Optimi Campus is a world-class education institution, providing excellent future-forward education focusing on learner collaboration and nurturing each learner’s spirit. We chat with Optimi Campus Lynnwood manager Marietjie Smit and Optimi Campus Auckland Park manager Indira Govender to learn more about their backgrounds, what drives them, and what makes Optimi Campus so unique.
A brief background
Smit was born in Nelspruit, Mpumalanga, and is a proud alumnus of Bergvlam High School, where she says her passion for education began. She completed her Bachelor of Education through North-West University, and after graduating, she started teaching at Volksrust High School. After that, she moved on to Bastion High School. She became a national examiner and a senior marker and moderator for the DBE, ERCO and BCVO examination boards for Hospitality Studies and Consumer Studies.
Govender, the eldest of three children, was born in Chatsworth, KwaZulu-Natal. She completed postgraduate degrees in both law and education, passing both with distinction. Her passion for education began when she would ‘play school’ with her teddy bears and later when she had to take care of her two siblings, who were seven and thirteen years younger than her. She has taught in primary and secondary school and the higher education and technical and vocational education and training (TVET) sectors.
What is your favourite part about the campus?
Smit loves the campus reception, where she gets to connect with her learners, their parents, and staff members. Govender loves the beginning of a new term when learners arrive refreshed and ready to learn: “My favourite part of the campus is seeing it come ‘alive’ when the facilitators and learners come… a Mausoleum becomes a lively and interactive campus filled with warm and sometimes zany personalities, questions, chatter and laughter galore”.
What makes Optimi Campus unique?
Smit believes there are myriad reasons Optimi Campus is remarkable: “The flexibility in education, the good manners of more focused learners, and the positive, academic atmosphere”. Govender agrees about the flexibility of learning and adds that the campus caters to unique learners and their non-traditional approach to education. She concludes: “[The campus is unique because] it does not subscribe to a uniform or a bell that heralds a start of a class – it promotes individuality and self-sufficiency but in a controlled and safe environment”.
How would you describe your management style?
Smit describes herself as “straight-forward” and believes this helps her communicate clearly and concisely. She adds that good management is exemplified by leading by example and being a role model to others. Although the final decision lies with her, she strives to receive and consider feedback from others involved in decision-making.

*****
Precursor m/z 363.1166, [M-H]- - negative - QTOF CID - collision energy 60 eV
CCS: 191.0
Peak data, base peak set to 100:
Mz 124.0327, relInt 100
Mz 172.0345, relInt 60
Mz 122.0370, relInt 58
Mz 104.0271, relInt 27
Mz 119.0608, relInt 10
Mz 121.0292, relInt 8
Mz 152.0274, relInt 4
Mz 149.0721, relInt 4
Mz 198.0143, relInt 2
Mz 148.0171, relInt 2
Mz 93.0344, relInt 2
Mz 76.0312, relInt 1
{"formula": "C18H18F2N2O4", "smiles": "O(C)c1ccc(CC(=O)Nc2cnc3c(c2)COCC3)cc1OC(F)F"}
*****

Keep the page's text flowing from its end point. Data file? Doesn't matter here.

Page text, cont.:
Govender says her management style changes as circumstance requires, but overall, she believes in being “supportive, inspirational and motivating to [her] learners and tutors”, as that is often needed to achieve specific management goals. Like Smit, she also seeks input from others when necessary and also believes in leading by example.
What motivates you to wake up and do your job every day? How do you inspire others?
Smit cites her selection as the campus manager as a motivating factor. She believes her role is a calling that motivates her. To inspire others, she says, “I always try to set an example for everybody around me when living out my passion, motivating them to be better than yesterday and dream bigger about tomorrow!”.
Govender says her motivation comes from seeing her role not as a job but as a passion and, like Smit, a calling. She expands: “The ability to make a learner a well-rounded individual is my favourite part – that ‘aha’ moment when a concept becomes concrete, their warm smiles that makes you feel that you are someone they appreciate, their total trust and faith…” She concludes that her trustworthiness, ability to admit when she does not know something, and optimism inspire others in her life.
How do you deal with change? Can you tell us more about how you and the campus have adapted during the COVID-19 pandemic?
Smit says that while the pandemic presented many obstacles, she saw it as a chance to innovate for the better: “It was a difficult and uncertain time for everybody and so unexpected. Opportunities like this always bring out better solutions for the future. We must accept the things we can control and need to adapt to things we cannot. COVID taught me to adapt daily, appreciate people in my life and time for myself more, and [not to let] small things cause more stress”.” As for the campus, she says they began to use online classes and platforms like Zoom and WhatsApp to continue teaching lessons and conducting assessments safely.
Govender says the Optimi Campus Auckland Park also experimented successfully with online classes, which she believes has upskilled her learners by improving their computer literacy. She adds that now, the campuses are looking at streaming classes between them.
How do you deal with failure? What advice do you have for learners on how to deal with failure?
Smit prefers to see her mistakes not as failures but as lessons from which she can learn something new. To learners, she says, “Never give up until you reach your goals – anything is possible if you believe in yourself and put your mind to it!” Govender believes we must acknowledge that some things are out of our control but do our best to work through mishaps regardless and appreciate life as a journey rather than a destination.
To learn more about Optimi Campus, visit https://optimicampus.co.za/. Registrations for 2022 open on 1 September.